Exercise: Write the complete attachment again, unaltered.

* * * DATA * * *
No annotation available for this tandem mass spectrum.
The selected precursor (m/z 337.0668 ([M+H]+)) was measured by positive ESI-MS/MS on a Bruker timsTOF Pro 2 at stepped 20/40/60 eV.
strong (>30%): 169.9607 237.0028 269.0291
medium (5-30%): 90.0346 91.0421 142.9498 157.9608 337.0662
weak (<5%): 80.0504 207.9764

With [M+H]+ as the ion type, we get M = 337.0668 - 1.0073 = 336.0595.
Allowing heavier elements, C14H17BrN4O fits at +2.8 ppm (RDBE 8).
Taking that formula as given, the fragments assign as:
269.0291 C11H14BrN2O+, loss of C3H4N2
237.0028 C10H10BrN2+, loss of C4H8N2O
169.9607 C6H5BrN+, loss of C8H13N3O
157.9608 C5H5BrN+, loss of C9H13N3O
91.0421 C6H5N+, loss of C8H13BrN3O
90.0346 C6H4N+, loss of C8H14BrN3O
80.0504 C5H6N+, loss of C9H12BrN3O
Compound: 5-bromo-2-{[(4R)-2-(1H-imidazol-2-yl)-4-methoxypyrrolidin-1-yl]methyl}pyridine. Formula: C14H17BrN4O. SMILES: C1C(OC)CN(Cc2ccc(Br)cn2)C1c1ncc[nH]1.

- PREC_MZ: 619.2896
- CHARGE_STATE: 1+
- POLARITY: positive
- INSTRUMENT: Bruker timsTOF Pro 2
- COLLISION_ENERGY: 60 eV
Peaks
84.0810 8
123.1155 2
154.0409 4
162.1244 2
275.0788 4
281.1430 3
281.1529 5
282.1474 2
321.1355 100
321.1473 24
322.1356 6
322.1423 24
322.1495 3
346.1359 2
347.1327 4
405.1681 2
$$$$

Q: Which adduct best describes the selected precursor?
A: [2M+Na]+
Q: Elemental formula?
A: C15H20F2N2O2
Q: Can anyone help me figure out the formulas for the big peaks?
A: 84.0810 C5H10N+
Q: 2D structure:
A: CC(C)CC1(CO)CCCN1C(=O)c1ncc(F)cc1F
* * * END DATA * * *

No annotation available for this tandem mass spectrum.
The selected precursor (m/z 337.0668 ([M+H]+)) was measured by positive ESI-MS/MS on a Bruker timsTOF Pro 2 at stepped 20/40/60 eV.
strong (>30%): 169.9607 237.0028 269.0291
medium (5-30%): 90.0346 91.0421 142.9498 157.9608 337.0662
weak (<5%): 80.0504 207.9764

With [M+H]+ as the ion type, we get M = 337.0668 - 1.0073 = 336.0595.
Allowing heavier elements, C14H17BrN4O fits at +2.8 ppm (RDBE 8).
Taking that formula as given, the fragments assign as:
269.0291 C11H14BrN2O+, loss of C3H4N2
237.0028 C10H10BrN2+, loss of C4H8N2O
169.9607 C6H5BrN+, loss of C8H13N3O
157.9608 C5H5BrN+, loss of C9H13N3O
91.0421 C6H5N+, loss of C8H13BrN3O
90.0346 C6H4N+, loss of C8H14BrN3O
80.0504 C5H6N+, loss of C9H12BrN3O
Compound: 5-bromo-2-{[(4R)-2-(1H-imidazol-2-yl)-4-methoxypyrrolidin-1-yl]methyl}pyridine. Formula: C14H17BrN4O. SMILES: C1C(OC)CN(Cc2ccc(Br)cn2)C1c1ncc[nH]1.

- PREC_MZ: 619.2896
- CHARGE_STATE: 1+
- POLARITY: positive
- INSTRUMENT: Bruker timsTOF Pro 2
- COLLISION_ENERGY: 60 eV
Peaks
84.0810 8
123.1155 2
154.0409 4
162.1244 2
275.0788 4
281.1430 3
281.1529 5
282.1474 2
321.1355 100
321.1473 24
322.1356 6
322.1423 24
322.1495 3
346.1359 2
347.1327 4
405.1681 2
$$$$

Q: Which adduct best describes the selected precursor?
A: [2M+Na]+
Q: Elemental formula?
A: C15H20F2N2O2
Q: Can anyone help me figure out the formulas for the big peaks?
A: 84.0810 C5H10N+
Q: 2D structure:
A: CC(C)CC1(CO)CCCN1C(=O)c1ncc(F)cc1F